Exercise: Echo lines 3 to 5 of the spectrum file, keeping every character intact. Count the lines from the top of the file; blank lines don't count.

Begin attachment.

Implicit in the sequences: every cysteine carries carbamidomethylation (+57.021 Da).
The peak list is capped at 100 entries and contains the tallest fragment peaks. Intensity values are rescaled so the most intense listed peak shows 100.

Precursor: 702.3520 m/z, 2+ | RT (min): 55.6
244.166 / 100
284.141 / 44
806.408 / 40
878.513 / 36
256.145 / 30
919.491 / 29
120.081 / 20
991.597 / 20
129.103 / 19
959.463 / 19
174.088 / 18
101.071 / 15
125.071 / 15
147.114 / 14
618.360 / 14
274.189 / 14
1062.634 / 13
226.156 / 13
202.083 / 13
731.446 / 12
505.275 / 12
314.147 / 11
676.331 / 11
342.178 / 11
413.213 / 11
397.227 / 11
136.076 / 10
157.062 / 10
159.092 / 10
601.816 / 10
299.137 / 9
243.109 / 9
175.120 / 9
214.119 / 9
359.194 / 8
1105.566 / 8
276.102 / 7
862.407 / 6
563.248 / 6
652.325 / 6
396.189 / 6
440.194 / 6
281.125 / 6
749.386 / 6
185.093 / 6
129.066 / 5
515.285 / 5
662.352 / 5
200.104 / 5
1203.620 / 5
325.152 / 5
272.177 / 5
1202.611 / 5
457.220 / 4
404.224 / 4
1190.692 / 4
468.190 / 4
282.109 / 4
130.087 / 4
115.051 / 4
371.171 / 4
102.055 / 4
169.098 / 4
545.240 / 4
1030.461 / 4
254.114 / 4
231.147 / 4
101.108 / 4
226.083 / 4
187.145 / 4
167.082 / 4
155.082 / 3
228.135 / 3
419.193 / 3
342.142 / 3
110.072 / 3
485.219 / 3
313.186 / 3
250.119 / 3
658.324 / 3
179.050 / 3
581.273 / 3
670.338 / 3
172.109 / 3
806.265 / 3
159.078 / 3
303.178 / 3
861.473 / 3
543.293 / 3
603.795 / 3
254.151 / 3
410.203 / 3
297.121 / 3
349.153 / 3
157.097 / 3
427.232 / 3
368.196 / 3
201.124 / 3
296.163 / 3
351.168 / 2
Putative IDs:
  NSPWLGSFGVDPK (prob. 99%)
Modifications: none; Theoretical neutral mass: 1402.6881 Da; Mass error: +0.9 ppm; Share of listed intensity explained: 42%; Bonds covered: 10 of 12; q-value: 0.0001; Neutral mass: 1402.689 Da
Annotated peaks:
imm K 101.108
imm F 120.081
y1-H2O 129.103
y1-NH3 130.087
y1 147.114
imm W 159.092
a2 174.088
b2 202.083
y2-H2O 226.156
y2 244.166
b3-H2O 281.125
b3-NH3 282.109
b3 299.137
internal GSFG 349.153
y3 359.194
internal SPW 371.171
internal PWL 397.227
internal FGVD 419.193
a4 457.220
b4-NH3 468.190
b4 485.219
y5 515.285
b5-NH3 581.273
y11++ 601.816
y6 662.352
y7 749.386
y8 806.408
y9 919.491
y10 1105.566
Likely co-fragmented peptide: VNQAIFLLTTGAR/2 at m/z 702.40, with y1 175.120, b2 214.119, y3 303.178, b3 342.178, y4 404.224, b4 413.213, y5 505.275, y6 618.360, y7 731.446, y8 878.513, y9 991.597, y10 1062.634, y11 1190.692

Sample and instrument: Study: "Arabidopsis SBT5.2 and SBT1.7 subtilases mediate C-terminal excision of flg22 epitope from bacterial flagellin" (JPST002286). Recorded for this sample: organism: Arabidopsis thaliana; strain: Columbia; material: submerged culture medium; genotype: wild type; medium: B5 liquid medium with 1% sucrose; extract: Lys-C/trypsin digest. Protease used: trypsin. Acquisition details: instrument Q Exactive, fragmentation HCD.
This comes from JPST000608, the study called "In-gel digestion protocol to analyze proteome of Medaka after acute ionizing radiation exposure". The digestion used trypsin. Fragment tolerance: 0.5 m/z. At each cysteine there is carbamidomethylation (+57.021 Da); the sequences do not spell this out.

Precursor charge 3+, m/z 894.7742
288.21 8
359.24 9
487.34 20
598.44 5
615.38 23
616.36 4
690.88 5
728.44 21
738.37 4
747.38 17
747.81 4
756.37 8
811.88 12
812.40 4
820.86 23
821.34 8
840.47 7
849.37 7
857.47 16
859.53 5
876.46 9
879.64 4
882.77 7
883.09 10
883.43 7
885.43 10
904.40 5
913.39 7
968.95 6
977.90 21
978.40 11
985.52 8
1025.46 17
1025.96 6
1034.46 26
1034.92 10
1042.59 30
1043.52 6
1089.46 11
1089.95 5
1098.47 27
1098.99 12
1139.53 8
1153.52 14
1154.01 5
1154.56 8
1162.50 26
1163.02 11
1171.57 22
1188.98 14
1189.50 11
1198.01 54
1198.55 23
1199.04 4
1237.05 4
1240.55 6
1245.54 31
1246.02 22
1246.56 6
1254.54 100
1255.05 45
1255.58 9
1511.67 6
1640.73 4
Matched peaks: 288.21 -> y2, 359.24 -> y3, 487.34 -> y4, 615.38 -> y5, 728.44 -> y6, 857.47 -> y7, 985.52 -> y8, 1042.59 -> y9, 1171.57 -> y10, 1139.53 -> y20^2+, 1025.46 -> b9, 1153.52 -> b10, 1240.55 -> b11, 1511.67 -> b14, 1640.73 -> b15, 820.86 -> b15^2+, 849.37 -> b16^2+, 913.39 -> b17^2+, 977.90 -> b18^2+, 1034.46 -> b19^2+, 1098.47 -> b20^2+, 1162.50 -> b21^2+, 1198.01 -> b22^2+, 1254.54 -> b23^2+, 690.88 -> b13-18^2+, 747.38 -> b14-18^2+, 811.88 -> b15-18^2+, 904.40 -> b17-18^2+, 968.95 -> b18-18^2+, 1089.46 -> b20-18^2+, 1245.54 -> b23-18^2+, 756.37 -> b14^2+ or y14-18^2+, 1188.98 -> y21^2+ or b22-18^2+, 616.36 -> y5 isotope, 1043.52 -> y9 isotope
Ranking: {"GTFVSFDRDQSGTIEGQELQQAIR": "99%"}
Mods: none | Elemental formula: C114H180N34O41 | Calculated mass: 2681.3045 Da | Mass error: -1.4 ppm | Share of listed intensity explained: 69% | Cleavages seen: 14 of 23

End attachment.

Precursor: 702.3520 m/z, 2+ | RT (min): 55.6
244.166 / 100
284.141 / 44